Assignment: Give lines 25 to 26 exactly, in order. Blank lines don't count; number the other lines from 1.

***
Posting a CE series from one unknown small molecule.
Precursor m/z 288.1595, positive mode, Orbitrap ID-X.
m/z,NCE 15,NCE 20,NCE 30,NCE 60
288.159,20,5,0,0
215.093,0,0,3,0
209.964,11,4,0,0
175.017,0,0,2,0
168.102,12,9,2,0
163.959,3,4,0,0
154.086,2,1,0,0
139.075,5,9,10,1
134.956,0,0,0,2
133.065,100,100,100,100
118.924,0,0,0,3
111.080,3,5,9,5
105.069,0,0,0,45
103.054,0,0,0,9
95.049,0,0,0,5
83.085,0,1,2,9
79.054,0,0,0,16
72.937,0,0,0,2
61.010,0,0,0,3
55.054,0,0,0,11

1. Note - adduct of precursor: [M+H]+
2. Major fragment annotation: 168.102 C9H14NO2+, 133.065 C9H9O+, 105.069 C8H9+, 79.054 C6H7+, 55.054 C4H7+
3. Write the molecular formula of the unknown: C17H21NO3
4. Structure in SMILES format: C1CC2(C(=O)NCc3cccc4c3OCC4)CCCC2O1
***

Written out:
2. Major fragment annotation: 168.102 C9H14NO2+, 133.065 C9H9O+, 105.069 C8H9+, 79.054 C6H7+, 55.054 C4H7+
3. Write the molecular formula of the unknown: C17H21NO3